With a new Windows 10 release  (1903) on the horizon, it’s always a good time to check for new stuff in you favourite tech. In our case that means checking in with Delivery Optimization to see if there are any new goodies in there. This time we weren’t disappointed 🙂
So into PowerShell land, and a quick

get-help deliveryoptimization

reveals not one, but TWO new cmdlets in the latest build – so here’s a quick rundown on what they do and why.

These two cmdlets actually work together – to give you some powerful capabilities with DO which were long asked for!

Sticky Content

The term Sticky Content is one that we use all the time here at 2Pint – and can be applied to any caching technology really. Simply put, it means that you can define content within the cache that will NOT be removed, when all around it is being nuked (kind of like ‘Persist in Cache’ in ConfigMgr). So for example – if you have a particular App or Windows Update – and you want to make sure that it hangs around, this is for you.

The cmdlet for this is


As you can see here – it’s pretty simple. You give it a FileID, and tell it how long you’d like that content to hang around.  The -Pin parameter is boolean , and the FileID is a string and that’s it!

So how do you get the FileID I hear you ask? Well you can just use the  get-deliveryoptimizationstatus cmdlet and check the output. In this example I just downloaded the Roblox game from the Microsoft Store and you can see the file ID at the top there.

Notice also that you can now see the Expiry date for this content – 3/23/2019. So let’s extend that and keep it for a month. All I need to do is run this:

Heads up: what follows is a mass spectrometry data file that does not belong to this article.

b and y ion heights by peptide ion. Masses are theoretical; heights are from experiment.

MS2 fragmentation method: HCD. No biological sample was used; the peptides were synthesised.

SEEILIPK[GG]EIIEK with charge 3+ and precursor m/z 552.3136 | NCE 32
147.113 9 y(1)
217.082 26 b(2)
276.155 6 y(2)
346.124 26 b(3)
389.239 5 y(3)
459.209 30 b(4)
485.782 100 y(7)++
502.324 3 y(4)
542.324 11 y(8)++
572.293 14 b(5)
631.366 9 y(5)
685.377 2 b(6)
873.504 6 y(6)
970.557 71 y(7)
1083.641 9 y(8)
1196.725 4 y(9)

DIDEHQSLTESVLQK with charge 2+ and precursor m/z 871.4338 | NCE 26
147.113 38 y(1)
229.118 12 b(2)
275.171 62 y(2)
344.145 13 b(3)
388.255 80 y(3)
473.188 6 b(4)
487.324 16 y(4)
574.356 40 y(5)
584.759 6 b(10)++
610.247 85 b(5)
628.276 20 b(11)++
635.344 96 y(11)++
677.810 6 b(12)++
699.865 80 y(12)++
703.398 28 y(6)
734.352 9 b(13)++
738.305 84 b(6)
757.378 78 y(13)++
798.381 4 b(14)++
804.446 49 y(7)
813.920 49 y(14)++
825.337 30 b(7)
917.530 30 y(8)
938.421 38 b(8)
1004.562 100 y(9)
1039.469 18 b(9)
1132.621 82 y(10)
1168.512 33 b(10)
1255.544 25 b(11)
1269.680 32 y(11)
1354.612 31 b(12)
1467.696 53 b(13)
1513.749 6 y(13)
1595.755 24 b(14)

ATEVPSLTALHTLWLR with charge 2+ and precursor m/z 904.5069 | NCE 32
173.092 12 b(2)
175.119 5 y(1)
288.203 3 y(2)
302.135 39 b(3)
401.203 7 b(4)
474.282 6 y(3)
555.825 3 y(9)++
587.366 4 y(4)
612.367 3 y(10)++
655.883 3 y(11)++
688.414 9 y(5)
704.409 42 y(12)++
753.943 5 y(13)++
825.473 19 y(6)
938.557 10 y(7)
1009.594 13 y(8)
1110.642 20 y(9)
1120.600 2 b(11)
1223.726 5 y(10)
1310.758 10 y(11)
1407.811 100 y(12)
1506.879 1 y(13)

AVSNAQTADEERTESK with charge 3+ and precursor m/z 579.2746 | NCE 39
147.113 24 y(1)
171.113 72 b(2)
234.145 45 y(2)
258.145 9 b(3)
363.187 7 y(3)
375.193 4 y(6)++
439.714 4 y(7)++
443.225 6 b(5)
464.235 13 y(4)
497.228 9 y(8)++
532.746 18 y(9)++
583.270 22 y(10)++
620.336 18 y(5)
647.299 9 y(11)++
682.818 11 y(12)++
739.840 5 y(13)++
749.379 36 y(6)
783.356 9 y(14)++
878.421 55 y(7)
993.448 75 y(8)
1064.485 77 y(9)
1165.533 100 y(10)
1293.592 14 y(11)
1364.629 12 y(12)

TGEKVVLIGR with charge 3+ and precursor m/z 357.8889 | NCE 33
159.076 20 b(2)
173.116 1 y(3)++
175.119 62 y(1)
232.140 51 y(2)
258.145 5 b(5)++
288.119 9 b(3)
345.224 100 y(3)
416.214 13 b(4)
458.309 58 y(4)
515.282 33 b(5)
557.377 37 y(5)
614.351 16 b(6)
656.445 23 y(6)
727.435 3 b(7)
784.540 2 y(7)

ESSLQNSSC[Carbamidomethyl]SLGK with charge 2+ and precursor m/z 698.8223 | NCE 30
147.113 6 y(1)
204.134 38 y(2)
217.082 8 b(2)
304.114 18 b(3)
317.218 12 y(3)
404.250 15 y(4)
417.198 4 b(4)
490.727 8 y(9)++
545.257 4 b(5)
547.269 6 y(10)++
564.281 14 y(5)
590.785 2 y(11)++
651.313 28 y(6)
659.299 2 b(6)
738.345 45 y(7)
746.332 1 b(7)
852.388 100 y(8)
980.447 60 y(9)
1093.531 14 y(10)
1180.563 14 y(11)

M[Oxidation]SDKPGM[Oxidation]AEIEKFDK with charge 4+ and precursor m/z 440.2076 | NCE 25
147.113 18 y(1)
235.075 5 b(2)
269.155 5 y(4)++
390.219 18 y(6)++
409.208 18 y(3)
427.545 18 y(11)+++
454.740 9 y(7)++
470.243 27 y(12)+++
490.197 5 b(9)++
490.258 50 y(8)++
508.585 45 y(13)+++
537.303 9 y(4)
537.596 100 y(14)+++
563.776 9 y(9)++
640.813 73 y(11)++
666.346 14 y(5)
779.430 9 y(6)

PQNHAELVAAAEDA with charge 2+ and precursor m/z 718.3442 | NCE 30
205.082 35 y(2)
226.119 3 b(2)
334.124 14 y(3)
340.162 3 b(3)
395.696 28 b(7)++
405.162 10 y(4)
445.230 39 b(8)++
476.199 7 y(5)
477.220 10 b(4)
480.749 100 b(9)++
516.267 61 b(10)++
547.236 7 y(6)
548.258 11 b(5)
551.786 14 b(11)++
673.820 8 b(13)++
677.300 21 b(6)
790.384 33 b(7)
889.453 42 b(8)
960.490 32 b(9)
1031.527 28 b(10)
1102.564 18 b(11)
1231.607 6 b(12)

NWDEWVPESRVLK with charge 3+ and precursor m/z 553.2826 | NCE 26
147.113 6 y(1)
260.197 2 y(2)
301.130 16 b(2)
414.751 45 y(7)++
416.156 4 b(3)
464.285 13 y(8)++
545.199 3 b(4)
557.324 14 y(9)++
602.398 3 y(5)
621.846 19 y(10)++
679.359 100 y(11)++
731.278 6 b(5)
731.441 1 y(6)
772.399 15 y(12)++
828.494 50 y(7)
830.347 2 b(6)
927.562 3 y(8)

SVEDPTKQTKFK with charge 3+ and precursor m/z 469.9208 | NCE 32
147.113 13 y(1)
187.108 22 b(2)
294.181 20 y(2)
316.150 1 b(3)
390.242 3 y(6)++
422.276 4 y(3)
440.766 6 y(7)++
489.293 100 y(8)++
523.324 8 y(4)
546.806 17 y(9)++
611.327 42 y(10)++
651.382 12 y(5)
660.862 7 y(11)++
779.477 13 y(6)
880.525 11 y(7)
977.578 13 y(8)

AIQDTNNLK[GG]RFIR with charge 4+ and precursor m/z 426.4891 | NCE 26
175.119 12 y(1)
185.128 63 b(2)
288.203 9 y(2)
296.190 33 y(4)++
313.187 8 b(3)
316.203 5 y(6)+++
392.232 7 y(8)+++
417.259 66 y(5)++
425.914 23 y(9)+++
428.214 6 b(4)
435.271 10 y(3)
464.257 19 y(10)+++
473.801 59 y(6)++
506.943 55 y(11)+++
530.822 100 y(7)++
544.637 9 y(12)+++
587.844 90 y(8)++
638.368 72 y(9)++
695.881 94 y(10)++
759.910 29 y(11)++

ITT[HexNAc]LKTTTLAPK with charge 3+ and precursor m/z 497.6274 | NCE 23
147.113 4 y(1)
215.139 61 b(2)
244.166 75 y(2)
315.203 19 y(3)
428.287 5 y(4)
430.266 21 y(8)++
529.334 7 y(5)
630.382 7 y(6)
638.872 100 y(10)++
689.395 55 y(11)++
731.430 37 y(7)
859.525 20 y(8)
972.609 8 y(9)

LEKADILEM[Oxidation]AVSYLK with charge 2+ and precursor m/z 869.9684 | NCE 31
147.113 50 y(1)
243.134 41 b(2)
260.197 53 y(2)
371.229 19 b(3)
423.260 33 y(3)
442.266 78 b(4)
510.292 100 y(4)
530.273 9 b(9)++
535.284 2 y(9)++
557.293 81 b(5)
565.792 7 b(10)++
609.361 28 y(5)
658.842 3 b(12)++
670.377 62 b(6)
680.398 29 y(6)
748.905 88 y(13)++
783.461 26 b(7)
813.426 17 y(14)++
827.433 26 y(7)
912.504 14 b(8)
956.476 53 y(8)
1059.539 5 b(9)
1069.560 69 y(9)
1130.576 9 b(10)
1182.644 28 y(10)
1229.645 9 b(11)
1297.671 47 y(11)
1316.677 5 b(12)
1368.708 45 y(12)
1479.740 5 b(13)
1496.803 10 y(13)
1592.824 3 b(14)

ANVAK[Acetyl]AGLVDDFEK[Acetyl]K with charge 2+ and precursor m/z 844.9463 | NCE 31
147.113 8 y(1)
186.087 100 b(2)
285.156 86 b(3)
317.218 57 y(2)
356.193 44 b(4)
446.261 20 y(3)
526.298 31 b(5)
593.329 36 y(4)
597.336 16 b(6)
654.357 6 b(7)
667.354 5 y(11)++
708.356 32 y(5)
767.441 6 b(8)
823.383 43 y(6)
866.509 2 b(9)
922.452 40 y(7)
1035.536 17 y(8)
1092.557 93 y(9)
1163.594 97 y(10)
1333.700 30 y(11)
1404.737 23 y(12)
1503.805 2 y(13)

This sets the IsPinned value to True and changes the date. And here’s the result..

So I’ve made sure that this important App will not be deleted by Delivery Optimization’s internal scavenging process (and that can be quite savage!), and will be vailable to Peers for a month. Kowabunga!

Whack that Content!

And finally – the other side of this coin is of course the long-overdue ability to delete the cache content. You could of course do that with the Disk Cleanup tool – but that is an ‘all or nothing’ delete and can’t be automated. We like automation don’t we? Enter Delete-DeliveryOptimizationCache

The good thing about the new delete cmdlet – as you can see above – is that you can delete an individual piece of content using the FileID. And that content that we ‘Pinned’ earlier? Yes you can delete that too using the -IncludePinnedFiles switch. (I still think it should have been -IncludeStickyFiles)

If you run this cmdlet without the -Force parameter, you will be prompted to confirm the deletion – so you have a chance to cancel…

So there we are! New, shiny, and supremely useful DO cmdlets are coming your way.  Get yourself the latest Windows Insider build and get Sticking 🙂


Phil 2Pint